Nature Conservancy Plans Accessible Trail And Bus Stop At Manchester Cedar Swamp | New Hampshire Public Radio

Nature Conservancy Plans Accessible Trail And Bus Stop At Manchester Cedar Swamp

Jul 29, 2020

On a Nature Conservancy webinar, ecologist Joanne Glode shows the current Manchester Cedar Swamp boardwalk, left, compared to the type of accessible walkway they plan to install.
Credit Nature Conservancy NH / Screenshot

Advocates are marking the 30th anniversary of the landmark Americans with Disabilities Act with plans for a new accessible trail in Manchester.

The Nature Conservancy of New Hampshire is building the project at its Manchester Cedar Swamp Preserve.

When it opens next summer, it’ll include a new trail and upgrades to some of the existing path, plus a new boardwalk, city bus stop and larger parking lot.

The project will cost nearly half a million dollars, including some state grant money, and will meet the requirements of the Americans with Disabilities Act.

The law, enacted 30 years ago this month, says accessible trails should ideally be wider, with a flatter grade, among other specifications.

Nature Conservancy ecologist Joanne Glode says the Manchester Cedar Swamp is a rare ecosystem for the Northeast and the largest natural parcel within the city limits.

"With this site being so close to the largest urban area in New Hampshire, we wanted the trails to appeal to more than just our typical visitors,” Glode says.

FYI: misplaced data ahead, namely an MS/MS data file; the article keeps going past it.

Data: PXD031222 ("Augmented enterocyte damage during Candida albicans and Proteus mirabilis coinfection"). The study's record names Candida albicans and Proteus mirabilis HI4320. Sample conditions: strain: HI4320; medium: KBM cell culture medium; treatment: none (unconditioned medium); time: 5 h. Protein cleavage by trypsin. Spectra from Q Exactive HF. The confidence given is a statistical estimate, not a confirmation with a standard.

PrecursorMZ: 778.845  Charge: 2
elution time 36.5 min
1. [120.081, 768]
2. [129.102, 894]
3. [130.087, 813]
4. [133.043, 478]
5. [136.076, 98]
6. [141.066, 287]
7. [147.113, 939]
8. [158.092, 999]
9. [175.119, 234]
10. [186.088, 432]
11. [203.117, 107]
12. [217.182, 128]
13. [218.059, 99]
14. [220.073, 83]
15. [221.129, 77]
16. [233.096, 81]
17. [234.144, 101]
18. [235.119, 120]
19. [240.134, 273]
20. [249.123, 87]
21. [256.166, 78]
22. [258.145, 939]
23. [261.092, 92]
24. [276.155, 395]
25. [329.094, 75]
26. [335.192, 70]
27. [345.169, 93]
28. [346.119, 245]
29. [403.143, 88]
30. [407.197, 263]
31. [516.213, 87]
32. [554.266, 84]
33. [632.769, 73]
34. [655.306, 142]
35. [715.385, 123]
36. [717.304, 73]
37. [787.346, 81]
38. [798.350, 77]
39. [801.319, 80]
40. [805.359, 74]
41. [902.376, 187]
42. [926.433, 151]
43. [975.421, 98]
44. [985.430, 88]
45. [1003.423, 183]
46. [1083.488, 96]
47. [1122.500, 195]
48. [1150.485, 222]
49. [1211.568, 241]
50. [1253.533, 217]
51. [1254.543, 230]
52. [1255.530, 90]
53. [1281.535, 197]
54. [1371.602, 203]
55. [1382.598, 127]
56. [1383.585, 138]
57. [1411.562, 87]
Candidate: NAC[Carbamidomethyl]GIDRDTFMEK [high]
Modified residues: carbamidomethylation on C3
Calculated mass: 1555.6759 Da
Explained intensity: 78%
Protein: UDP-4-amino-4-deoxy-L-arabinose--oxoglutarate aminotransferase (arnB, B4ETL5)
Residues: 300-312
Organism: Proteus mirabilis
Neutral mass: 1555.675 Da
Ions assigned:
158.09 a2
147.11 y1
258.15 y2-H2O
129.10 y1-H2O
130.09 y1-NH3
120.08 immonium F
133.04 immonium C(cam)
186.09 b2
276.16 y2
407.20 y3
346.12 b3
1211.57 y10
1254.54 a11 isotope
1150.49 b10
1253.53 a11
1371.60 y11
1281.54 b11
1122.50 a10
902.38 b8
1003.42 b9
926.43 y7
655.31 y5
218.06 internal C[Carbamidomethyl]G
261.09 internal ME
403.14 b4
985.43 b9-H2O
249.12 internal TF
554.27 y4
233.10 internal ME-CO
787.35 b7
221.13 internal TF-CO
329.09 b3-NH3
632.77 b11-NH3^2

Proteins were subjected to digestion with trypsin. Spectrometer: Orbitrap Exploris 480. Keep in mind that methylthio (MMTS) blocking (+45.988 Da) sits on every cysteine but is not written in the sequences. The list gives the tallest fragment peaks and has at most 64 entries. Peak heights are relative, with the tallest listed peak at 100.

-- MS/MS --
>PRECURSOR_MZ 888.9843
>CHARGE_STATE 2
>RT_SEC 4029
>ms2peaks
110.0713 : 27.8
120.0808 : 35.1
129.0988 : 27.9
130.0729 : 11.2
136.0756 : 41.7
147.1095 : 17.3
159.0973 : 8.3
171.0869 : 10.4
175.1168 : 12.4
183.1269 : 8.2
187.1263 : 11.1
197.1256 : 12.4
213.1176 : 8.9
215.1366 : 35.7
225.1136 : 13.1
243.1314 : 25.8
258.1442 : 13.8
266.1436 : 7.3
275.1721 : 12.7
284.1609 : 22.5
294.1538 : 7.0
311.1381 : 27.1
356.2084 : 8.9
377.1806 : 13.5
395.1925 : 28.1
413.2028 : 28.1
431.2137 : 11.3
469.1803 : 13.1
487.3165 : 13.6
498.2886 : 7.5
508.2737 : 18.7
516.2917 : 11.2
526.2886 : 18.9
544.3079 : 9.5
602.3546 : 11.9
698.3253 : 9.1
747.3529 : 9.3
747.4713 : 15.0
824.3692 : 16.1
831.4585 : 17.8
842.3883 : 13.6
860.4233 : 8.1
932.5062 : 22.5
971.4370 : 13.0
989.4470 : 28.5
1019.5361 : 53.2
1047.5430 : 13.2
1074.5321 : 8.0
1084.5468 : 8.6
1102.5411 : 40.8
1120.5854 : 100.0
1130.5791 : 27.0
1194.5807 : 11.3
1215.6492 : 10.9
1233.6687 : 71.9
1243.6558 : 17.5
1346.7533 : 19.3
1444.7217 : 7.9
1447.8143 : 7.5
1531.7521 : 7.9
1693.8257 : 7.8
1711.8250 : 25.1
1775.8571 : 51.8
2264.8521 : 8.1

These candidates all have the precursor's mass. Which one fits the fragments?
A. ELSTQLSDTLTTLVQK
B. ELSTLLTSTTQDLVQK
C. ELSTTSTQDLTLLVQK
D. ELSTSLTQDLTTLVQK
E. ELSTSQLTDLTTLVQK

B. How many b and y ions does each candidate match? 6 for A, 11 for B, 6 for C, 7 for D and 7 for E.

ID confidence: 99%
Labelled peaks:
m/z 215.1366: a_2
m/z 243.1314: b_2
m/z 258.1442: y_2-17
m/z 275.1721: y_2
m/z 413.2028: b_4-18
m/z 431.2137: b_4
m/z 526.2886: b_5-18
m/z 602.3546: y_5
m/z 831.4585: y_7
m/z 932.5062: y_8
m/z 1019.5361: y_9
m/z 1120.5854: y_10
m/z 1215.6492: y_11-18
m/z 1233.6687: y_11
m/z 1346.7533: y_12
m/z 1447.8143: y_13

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She spoke on a virtual panel Tuesday with disability rights advocates, who say they hope projects like this will lead to more accessible recreation options in the state – considering ways to help people and families of all abilities and backgrounds.

“The needs of someone who uses a wheelchair might be different for someone who’s blind or someone who has autism or someone who has other physical disabilities,” says Stephanie Patrick, who leads the Disability Rights Center of New Hampshire.

The Nature Conservancy says it wants the new Manchester trail to also help elderly people and families with young kids as well as people of different physical capabilities.

It’s the nonprofit’s second accessible trail. They say their first, which opened at the Ossipee Pine Barrens in 2018, has led to a four-fold increase in visitors.